Archive for the ‘19th Century France’ Category

I was at the private view of the “Diorama”; it is in part a transparency; the spectator is in a dark chamber, and it is very pleasing, and has great illusion. It is without the pale of art, because its object is deception. The art pleases by reminding, not deceiving. The place was filled with foreigners, and I seemed to be in a cage of magpies. – John Constable.

Ruins of Hollyrood Chapel, one of Daguerre's paintings for an 1824 Paris diorama

Imagine a world without films or television, computers or cell phones. Where transportation was slow and costly, and only the rich could afford to travel out of the country. Then imagine a new cutting edge technology in which lifesized illusions of ancient or distant lands were recreated on large transluscent screens and scenes of beauty or disaster were enhanced with lights that simulated scenes containing fire, the changing seasons, and sunrises and sunsets. Dioramas were a 19th century version of virtual reality – spectacles that both entertained and filled the viewer with wonder. Illusionary, seemingly 3D, and augmented by concealed lights in back of the stage, these entertainments were shown in buildings designed to display them.

Photo shows people watching Daguerre's diorama. Undated illustration. Image by © Bettmann/CORBIS

In 1822, a mere 5 years after Jane Austen’s death, Louis Jacques Mandé Daguerre, introduced the first Diorama theater in Paris.

Diorama in Paris. Image @Jack and Beverley's Optical Toys

“Daguerre made large paintings of scenes and displayed they in elaborate layered stage settings along with real objects. The theater was equipped with windows and louvers that could be opened and closed to front light and back light the images. This caused transparent areas of the scene to change and new images to appear. Most often these were day to night transformations.” – Jack and Beverley’s Optical Toys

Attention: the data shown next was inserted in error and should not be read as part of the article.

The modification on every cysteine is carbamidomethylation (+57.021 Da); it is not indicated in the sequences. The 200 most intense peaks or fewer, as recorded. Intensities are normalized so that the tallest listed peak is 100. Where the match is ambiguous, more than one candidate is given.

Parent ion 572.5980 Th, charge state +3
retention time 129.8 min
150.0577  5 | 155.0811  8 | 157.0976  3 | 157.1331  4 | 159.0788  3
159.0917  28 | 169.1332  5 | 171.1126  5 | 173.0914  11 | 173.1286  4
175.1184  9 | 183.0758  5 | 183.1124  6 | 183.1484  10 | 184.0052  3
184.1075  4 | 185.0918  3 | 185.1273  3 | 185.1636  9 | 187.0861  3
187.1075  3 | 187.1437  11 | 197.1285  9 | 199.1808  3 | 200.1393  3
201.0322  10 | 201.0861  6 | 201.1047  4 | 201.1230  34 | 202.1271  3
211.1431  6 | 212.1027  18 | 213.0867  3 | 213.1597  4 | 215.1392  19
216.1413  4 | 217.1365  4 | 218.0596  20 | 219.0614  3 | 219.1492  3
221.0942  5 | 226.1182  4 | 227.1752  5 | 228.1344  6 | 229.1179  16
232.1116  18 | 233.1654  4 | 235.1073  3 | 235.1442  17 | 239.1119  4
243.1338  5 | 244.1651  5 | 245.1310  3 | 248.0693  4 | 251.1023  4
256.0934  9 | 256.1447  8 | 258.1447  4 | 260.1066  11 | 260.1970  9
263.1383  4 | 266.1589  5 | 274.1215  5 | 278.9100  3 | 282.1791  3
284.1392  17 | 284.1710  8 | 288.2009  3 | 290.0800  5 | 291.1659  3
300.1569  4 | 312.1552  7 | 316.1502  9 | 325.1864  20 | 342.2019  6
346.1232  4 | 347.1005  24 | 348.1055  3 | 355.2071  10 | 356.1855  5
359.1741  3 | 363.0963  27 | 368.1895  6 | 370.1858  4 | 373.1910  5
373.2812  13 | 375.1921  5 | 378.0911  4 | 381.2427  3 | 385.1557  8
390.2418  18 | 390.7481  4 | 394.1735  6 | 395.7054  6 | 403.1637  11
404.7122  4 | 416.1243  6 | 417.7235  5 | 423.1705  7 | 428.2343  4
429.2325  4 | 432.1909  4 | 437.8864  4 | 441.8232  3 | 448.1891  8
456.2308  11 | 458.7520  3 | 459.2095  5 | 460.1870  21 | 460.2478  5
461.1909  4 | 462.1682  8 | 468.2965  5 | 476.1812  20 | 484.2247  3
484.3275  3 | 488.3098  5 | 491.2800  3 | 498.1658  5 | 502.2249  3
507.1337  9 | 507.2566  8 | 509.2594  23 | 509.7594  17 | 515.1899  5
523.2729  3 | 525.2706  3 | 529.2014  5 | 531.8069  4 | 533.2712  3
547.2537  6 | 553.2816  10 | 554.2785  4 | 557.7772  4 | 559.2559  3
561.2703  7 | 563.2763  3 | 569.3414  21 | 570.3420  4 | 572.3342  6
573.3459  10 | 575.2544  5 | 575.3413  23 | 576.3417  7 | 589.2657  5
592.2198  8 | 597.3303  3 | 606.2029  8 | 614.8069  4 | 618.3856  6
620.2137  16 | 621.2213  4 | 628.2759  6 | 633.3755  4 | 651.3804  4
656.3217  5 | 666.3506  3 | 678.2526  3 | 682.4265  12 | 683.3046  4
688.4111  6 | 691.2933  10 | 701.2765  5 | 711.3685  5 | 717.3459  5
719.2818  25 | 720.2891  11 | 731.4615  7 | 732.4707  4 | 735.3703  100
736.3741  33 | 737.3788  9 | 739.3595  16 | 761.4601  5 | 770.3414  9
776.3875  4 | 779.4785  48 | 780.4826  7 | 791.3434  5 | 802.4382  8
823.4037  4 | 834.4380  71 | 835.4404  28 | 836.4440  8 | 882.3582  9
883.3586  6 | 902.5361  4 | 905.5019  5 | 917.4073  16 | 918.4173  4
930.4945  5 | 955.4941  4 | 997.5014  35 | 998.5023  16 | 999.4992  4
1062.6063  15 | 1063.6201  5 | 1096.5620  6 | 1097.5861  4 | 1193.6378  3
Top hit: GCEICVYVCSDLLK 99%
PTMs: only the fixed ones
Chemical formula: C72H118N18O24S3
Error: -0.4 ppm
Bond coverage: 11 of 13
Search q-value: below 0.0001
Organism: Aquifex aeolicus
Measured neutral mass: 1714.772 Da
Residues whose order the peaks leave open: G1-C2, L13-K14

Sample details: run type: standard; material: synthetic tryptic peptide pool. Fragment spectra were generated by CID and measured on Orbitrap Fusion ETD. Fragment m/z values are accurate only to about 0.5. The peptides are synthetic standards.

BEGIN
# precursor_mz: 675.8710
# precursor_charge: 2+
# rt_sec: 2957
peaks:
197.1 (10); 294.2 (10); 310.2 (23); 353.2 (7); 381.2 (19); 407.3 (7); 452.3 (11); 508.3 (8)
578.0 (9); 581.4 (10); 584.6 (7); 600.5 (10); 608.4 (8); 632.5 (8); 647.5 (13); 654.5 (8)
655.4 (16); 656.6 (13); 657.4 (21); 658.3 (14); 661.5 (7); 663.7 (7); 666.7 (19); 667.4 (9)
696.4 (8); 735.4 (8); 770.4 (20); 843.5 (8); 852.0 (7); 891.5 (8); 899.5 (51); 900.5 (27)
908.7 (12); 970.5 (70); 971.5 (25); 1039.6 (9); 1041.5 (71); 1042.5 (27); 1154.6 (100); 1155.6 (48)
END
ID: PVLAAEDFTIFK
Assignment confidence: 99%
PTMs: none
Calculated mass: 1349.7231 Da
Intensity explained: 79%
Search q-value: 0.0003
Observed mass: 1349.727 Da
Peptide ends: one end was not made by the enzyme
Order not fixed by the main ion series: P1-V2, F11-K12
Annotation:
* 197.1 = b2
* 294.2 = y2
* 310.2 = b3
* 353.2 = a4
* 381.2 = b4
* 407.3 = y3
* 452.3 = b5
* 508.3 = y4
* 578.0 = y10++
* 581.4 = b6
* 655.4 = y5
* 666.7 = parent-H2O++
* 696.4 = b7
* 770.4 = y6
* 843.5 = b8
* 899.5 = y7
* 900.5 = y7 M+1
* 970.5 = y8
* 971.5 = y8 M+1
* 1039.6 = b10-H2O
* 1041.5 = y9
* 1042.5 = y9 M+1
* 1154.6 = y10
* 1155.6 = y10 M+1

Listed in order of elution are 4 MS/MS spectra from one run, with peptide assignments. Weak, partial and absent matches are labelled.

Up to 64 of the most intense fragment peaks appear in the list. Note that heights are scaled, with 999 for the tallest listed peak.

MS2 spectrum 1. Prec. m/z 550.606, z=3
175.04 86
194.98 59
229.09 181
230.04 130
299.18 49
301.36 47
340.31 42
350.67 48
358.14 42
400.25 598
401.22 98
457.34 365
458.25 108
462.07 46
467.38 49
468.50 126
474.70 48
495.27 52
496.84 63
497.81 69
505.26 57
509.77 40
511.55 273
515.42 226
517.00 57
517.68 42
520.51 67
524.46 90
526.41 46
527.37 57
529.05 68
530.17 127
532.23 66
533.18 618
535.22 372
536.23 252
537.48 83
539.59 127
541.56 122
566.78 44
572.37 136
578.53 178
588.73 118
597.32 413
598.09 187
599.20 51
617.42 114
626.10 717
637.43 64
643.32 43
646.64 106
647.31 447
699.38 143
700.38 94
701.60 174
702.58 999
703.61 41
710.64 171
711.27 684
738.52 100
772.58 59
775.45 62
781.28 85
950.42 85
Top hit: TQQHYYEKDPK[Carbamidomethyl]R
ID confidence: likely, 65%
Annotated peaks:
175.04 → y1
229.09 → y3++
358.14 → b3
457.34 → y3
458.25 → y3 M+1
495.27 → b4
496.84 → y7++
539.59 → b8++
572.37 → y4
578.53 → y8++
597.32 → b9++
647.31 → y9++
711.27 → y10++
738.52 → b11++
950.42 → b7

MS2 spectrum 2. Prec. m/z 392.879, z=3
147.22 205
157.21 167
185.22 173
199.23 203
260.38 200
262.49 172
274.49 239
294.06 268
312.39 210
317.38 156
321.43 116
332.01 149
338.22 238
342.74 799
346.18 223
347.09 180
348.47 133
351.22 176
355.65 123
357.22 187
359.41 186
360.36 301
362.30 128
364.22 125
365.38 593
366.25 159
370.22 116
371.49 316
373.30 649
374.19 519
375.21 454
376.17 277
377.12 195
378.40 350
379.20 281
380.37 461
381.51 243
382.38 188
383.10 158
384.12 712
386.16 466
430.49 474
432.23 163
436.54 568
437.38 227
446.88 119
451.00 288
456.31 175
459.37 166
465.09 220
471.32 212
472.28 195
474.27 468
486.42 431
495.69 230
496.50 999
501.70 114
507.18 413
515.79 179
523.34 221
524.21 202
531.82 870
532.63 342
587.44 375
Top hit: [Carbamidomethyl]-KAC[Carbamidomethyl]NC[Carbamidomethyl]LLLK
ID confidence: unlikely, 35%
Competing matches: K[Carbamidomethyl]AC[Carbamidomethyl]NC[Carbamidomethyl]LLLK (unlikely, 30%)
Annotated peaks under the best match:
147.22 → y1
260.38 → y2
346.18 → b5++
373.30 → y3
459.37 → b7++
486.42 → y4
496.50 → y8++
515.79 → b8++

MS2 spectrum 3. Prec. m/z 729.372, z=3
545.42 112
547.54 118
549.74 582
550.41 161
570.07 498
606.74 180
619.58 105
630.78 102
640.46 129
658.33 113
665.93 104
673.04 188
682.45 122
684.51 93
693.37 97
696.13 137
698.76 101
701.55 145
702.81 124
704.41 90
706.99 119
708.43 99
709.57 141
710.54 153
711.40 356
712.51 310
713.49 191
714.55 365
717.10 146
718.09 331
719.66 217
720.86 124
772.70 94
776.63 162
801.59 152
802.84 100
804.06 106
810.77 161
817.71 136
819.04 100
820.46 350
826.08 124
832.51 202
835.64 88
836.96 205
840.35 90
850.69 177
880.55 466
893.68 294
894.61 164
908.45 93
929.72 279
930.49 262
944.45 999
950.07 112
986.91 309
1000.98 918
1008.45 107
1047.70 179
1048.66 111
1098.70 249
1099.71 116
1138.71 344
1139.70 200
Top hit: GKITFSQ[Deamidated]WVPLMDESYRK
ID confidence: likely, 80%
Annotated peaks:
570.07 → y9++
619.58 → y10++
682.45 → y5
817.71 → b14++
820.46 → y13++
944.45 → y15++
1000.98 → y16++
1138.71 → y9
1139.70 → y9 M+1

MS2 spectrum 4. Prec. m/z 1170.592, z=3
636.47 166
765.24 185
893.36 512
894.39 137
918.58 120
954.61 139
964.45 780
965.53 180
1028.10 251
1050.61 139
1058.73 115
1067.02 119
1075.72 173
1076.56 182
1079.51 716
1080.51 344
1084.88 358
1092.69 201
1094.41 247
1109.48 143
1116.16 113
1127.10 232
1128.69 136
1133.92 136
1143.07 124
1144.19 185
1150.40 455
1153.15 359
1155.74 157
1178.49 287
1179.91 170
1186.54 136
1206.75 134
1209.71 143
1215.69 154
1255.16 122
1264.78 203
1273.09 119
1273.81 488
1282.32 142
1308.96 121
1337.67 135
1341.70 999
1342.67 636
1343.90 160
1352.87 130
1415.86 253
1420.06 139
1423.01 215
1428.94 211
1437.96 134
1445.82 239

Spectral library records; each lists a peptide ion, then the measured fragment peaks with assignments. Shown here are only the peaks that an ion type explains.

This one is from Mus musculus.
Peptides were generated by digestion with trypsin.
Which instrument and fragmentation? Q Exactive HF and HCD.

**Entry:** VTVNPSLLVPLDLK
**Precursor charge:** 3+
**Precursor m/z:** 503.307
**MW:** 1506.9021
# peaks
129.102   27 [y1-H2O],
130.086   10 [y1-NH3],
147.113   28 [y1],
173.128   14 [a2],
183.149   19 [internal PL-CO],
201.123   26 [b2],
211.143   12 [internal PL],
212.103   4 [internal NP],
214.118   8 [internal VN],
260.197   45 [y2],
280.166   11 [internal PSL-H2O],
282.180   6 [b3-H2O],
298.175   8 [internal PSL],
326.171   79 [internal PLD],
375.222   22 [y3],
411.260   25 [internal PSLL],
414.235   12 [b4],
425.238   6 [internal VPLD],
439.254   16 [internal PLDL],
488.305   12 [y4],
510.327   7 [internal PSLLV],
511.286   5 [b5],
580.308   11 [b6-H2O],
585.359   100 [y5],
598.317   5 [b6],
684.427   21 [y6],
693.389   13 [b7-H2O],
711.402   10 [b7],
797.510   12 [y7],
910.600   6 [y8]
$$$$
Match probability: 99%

Diorama, Regent's Park

One year after Daguerre’s introduction of this wondrous new entertainment, the first diorama opened up in London in Regent’s Park. (The building still stands, but the interior has been vastly transformed.) The subject matter included landscape scenes of the grand tour, religious stories, recreations of paintings and grand architecture, and historical themes well-known to the public. The images could be made more or less bright according to the mood or atmosphere required by the theme. Props were also added for realism:

Diorama theatre

The visitors, after passing through a gloomy anteroom, were ushered into a circular chamber, apparently quite dark. One or two small shrouded lamps placed on the floor served dimly to light the way to a few descending steps and the voice of an invisible guide gave directions to walk forward. The eye soon became sufficiently accustomed to the darkness to distinguish the objects around and to perceive that there were several persons seated on benches opposite an open space resembling a large window. Through the window was seen the interior of Canterbury Cathedral undergoing partial repair with the figures of two or three workmen resting from their labours. The pillars, the arches, the stone floor and steps, stained with damp, and the planks of wood strewn on the ground, all seemed to stand out in bold relief, so solidly as not to admit a doubt of their substantiality, whilst the floor extended to the distant pillars, temptingly inviting the tread of exploring footsteps. Few could be persuaded that what they saw was a mere painting on a flat surface. The impression was strengthened by perceiving the light and shadows change, as if clouds were passing over the sun, the rays of which occasionally shone through the painted windows, casting coloured shadows on the floor. Then shortly the lightness would disappear and the former gloom again obscure the objects that had been momentarily illumined. The illusion was rendered more perfect by the sensitive condition of the eye in the darkness of the surrounding chamber.” “- The History of the Discovery of Cinematography http://www.precinemahistory.net/1800.htm